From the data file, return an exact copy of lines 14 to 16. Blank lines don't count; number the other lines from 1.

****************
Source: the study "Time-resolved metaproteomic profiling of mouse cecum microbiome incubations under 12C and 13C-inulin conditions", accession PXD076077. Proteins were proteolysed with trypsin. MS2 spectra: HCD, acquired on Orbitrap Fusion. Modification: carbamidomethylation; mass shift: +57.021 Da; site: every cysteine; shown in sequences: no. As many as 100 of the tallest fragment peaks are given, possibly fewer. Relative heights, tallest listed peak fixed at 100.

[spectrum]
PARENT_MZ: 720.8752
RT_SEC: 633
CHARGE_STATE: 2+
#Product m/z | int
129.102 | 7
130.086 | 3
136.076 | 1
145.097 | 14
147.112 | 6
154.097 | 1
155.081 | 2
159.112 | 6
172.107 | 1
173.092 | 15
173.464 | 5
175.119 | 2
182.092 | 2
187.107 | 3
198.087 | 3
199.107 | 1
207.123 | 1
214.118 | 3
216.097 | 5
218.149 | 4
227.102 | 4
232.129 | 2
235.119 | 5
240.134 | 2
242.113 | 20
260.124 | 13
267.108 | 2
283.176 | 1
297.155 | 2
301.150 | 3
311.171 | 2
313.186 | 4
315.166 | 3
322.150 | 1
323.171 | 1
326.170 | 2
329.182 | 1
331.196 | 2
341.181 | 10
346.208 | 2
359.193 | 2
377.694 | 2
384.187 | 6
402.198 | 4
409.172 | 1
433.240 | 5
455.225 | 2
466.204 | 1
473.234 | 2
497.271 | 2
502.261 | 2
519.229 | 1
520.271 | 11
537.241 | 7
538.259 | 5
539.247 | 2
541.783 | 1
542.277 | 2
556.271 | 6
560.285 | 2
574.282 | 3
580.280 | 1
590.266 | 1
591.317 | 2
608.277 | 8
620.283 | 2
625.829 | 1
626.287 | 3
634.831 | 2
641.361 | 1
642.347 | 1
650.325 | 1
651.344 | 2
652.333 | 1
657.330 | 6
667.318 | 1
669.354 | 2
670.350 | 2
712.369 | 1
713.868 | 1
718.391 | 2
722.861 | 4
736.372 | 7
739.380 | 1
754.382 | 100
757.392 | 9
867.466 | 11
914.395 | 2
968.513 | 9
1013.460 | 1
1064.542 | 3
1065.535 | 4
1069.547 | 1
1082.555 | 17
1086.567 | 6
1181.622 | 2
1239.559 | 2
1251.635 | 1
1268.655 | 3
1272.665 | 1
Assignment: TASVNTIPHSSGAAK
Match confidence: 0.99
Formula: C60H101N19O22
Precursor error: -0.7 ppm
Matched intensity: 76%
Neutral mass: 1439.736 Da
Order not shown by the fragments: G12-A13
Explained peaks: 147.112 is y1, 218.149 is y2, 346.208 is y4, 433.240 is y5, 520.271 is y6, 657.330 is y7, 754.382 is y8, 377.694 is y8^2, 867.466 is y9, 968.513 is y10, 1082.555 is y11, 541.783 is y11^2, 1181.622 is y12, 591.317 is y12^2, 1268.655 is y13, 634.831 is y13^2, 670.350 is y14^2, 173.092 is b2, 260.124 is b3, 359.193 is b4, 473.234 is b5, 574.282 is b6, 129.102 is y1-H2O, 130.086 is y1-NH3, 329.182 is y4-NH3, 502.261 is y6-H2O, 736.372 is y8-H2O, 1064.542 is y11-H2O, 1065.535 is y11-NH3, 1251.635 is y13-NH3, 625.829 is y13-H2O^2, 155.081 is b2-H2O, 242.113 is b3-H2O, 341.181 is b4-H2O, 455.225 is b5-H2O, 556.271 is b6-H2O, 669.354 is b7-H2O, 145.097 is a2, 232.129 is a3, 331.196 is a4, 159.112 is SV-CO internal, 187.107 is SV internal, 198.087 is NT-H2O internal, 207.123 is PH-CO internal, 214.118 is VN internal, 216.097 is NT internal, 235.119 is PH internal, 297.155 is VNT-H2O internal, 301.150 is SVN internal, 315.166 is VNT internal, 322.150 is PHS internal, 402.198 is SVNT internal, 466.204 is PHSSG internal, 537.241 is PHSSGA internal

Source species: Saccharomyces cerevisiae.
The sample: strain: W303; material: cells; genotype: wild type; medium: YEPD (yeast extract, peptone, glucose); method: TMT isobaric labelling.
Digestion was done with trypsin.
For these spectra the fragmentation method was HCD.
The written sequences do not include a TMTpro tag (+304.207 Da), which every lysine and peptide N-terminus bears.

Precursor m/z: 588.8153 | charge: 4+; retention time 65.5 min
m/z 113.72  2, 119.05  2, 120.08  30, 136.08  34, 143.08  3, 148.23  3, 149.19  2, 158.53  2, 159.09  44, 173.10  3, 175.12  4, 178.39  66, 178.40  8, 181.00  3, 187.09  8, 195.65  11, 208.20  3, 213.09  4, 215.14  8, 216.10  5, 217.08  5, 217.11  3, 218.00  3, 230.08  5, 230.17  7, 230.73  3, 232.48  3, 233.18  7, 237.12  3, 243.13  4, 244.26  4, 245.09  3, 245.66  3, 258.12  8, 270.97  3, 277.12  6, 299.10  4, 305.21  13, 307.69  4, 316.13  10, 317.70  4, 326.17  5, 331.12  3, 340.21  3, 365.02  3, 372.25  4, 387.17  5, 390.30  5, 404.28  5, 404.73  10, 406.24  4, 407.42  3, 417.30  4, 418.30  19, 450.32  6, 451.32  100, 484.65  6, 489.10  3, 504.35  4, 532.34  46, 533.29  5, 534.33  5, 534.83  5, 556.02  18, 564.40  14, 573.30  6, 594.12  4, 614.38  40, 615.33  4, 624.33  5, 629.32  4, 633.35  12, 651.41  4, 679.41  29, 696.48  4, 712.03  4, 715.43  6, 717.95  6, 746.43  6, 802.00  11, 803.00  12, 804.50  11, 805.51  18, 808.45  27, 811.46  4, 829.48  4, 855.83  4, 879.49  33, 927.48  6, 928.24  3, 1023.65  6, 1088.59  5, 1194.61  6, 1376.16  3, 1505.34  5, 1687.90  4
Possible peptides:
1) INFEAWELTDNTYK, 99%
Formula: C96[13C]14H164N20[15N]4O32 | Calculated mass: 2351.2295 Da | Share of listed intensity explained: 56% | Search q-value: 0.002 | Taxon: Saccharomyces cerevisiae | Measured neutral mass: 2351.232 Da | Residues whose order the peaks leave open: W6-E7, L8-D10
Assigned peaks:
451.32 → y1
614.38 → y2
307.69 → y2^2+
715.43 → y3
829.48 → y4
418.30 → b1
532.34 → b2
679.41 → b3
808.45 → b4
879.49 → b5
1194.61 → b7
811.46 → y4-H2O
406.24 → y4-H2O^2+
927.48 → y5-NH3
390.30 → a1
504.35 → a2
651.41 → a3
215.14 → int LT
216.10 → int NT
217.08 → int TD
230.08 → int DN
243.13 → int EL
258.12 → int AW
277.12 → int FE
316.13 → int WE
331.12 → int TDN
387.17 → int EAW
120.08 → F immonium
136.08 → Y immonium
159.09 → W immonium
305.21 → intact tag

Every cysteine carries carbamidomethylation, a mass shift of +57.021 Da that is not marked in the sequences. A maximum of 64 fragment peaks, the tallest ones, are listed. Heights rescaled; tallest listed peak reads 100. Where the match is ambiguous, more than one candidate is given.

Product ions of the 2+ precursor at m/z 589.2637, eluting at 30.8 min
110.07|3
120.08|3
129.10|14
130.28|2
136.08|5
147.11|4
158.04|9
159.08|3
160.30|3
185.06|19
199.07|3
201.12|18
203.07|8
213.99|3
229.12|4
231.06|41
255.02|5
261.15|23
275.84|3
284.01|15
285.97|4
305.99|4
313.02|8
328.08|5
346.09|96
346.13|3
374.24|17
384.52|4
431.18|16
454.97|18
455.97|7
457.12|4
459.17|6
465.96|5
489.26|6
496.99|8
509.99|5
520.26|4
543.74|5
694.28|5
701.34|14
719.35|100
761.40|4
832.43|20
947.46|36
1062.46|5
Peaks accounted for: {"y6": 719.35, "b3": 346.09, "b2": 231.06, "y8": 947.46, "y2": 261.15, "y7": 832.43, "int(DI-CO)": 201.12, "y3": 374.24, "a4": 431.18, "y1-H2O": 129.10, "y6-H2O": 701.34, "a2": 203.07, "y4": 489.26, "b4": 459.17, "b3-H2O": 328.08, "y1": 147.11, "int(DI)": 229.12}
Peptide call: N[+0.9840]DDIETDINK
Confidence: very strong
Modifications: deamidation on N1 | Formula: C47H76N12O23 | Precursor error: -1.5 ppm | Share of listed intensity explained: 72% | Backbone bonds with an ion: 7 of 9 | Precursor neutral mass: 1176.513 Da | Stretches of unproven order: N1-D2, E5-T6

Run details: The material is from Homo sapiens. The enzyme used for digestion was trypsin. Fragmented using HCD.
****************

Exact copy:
159.112 | 6
172.107 | 1
173.092 | 15